In the wake of the October 7 Hamas massacre and Israel’s subsequent war against Hamas in Gaza, the Anti-Defamation League (ADL) has released a report highlighting the prevalence of hateful antisemitic conspiracy theories and tropes in political cartoons published in the Arab press.
The report painted a troubling picture of the use of these offensive themes, which have gained momentum since the start of the war. The ADL’s assessment delved into the political cartoons featured in numerous newspapers across the Middle East, including those published in Arabic-language newspapers in the United Kingdom. The findings revealed the widespread use of hateful antisemitic tropes, including the unfounded claim that Jews control US politics, comparisons of Israel and its leaders to Hitler, and frequent references to the blood libel – a baseless accusation that Jews consume the blood of their victims as part of a perverse religious ritual.
The report, titled “Antisemitism in Arab Cartoons During the Israel-Hamas War,” unearthed numerous instances of blatant antisemitism prominently featured in highly circulated newspapers and websites across the region. These offensive depictions were found in publications from Bahrain, Egypt, Jordan, Kuwait, Libya, Morocco, Oman, the Palestinian Authority, Qatar, and Saudi Arabia.
These depictions include Israel being portrayed as a Jewish Star adorned with a Hitler-style haircut and mustache, as seen in Al-Masri Al-Yawm Egyptian newspaper on December 5. In another instance, a cartoon in Al-Arabi Al-Jadid in the UK on December 2 depicted a Jewish puppeteer marked by the Star of David, exerting control over the “Western media.”
Further illustrations from the report reveal the depth of this issue. For example, a cartoon published on November 18th in Al-Masry Al-Yawm depicted Israel “raising its flag on Shifa Hospital,” with the flag transformed into a Nazi swastika and the “hospital” grimly represented by skulls. On November 16, Al-Sharq in Qatar featured a blood-spattered Israeli prime minister holding up a fork and knife while seemingly dining on skulls, emphasizing the gruesome nature of these portrayals.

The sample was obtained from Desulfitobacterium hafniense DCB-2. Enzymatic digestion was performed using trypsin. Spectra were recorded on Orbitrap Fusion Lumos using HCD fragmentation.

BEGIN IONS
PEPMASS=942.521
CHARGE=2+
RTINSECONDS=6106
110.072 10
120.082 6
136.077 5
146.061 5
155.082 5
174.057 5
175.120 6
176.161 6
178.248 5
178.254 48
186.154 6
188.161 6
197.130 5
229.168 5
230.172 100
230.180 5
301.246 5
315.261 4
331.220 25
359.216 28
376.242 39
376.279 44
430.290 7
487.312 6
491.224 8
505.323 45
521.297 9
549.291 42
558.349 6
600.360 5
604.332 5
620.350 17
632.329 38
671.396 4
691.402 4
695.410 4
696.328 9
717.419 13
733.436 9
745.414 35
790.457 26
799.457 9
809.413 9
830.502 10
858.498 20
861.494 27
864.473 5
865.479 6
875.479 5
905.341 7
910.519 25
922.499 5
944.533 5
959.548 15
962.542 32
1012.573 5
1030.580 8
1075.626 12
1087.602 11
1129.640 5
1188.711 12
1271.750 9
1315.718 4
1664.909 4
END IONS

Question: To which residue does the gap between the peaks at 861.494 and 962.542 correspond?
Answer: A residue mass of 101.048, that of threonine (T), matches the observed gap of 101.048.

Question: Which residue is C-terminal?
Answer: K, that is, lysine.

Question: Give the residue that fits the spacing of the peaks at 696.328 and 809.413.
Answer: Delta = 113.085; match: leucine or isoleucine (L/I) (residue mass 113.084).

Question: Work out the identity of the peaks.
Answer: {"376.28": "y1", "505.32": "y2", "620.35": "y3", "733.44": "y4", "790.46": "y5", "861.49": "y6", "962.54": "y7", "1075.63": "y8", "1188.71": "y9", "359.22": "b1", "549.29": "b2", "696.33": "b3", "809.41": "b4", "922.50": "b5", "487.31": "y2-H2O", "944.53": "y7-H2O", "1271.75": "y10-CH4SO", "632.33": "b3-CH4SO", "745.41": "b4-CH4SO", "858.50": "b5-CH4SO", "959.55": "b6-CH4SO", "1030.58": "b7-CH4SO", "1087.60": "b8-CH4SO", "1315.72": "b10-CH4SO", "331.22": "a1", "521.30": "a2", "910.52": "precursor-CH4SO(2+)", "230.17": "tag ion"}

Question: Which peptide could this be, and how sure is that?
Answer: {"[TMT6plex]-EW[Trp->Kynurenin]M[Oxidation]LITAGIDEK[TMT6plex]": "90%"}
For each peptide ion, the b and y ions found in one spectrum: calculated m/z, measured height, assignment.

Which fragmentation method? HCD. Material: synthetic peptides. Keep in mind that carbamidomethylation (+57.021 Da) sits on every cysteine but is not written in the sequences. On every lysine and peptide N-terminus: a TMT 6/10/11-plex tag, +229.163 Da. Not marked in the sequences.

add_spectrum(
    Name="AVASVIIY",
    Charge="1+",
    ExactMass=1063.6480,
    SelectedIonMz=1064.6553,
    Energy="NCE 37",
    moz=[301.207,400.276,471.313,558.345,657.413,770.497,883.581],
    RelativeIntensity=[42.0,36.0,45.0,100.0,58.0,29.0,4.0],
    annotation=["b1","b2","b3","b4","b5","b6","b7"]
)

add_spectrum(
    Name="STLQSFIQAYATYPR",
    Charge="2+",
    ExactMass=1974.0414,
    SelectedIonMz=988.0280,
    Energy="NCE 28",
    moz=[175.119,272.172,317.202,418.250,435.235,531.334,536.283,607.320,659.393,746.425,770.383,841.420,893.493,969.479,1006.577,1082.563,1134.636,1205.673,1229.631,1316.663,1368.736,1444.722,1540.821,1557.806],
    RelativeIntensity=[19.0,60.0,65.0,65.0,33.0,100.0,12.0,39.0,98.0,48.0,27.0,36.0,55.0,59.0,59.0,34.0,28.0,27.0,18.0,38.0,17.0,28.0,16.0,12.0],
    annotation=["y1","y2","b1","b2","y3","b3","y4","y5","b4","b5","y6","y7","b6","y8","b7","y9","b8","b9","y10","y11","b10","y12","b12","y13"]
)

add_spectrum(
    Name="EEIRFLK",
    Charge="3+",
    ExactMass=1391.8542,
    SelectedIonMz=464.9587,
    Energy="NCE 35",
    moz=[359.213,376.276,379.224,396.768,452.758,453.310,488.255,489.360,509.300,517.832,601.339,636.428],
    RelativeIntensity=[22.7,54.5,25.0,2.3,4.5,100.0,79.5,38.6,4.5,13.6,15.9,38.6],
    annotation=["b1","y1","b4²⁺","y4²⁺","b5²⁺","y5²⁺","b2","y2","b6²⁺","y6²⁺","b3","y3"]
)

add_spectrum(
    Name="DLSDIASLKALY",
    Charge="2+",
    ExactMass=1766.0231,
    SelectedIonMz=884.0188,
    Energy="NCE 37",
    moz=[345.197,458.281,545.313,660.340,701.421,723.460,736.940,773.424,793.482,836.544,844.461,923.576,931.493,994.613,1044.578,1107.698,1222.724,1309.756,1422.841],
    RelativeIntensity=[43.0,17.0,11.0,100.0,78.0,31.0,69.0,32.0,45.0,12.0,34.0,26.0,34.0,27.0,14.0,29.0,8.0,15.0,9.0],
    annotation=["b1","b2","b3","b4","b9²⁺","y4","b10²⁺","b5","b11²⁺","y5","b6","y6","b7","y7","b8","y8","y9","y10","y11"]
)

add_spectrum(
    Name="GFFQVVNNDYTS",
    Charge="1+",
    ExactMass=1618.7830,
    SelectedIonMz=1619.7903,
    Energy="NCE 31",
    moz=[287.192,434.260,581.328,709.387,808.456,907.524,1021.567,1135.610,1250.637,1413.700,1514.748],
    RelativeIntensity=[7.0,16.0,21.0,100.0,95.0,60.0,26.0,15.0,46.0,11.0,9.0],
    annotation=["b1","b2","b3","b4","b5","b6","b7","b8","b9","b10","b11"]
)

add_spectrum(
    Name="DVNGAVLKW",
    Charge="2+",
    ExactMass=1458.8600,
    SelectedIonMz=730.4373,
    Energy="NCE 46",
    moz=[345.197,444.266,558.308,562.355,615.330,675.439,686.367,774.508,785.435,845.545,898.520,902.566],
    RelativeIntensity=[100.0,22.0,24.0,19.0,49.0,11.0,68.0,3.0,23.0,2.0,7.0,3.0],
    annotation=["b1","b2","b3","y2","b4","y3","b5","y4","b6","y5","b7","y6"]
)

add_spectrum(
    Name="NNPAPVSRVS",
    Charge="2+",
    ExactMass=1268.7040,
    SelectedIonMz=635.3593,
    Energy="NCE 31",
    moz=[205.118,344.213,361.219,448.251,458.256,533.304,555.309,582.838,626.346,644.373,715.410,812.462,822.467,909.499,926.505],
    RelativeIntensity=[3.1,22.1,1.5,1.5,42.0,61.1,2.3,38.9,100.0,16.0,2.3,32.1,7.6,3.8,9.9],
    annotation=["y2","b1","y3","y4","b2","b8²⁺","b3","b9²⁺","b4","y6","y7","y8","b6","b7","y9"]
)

In another disturbing cartoon, the Gaza Strip was symbolically depicted as a piece of meat being skewered by a fork-shaped menorah, as observed in Al-Ghad, Jordan, on November 14. Meanwhile, a cartoon in Arab News, Saudi Arabia, on November 8, illustrated the “Israeli government” as a black-hatted Orthodox Jew with the world yelling in his ears. On November 7, Al-Ghad Jordanian newspaper featured a cartoon showing Israeli Prime Minister Benjamin Netanyahu allegedly drinking the blood of Gazans.
ADL head: the cartoons are incitement, and there’s zero accountability
ADL CEO Jonathan Greenblatt expressed his deep concern, stating, “The antisemitism we’re seeing in these political cartoons from across the region is completely unhinged and grotesque. It’s as if the cartoonists were trying to outdo each other in the level of sheer offensiveness. And there’s zero accountability in these countries, whose leaders are either willfully ignoring or implicitly encouraging these hateful depictions through their silence. After October 7, we know where this heightened level of antisemitic incitement can lead in the Arab street.”
Beyond the use of classic antisemitic conspiracies about Jews, many of the cartoons also cynically employed Jewish religious symbols, including the menorah and the Star of David. Israel has been repeatedly dehumanized and demonized as an animalistic killer of civilians.
The ADL said in a statement it intends to share copies of the report with members of Congress, the Biden Administration, and officials in the US State Department.
Marina Rosenberg, ADL’s Senior Vice President of International Affairs, expressed frustration over the lack of progress in addressing this issue, saying, “ADL has been tracking antisemitic cartoons in the Arab press for more than two decades, and while we’ve raised the issue repeatedly with the leaders of many of these countries, there’s been very little progress in fixing the problem. There is plenty of room for legitimate criticism of Israeli government policies and actions without resorting to classic antisemitic stereotypes.”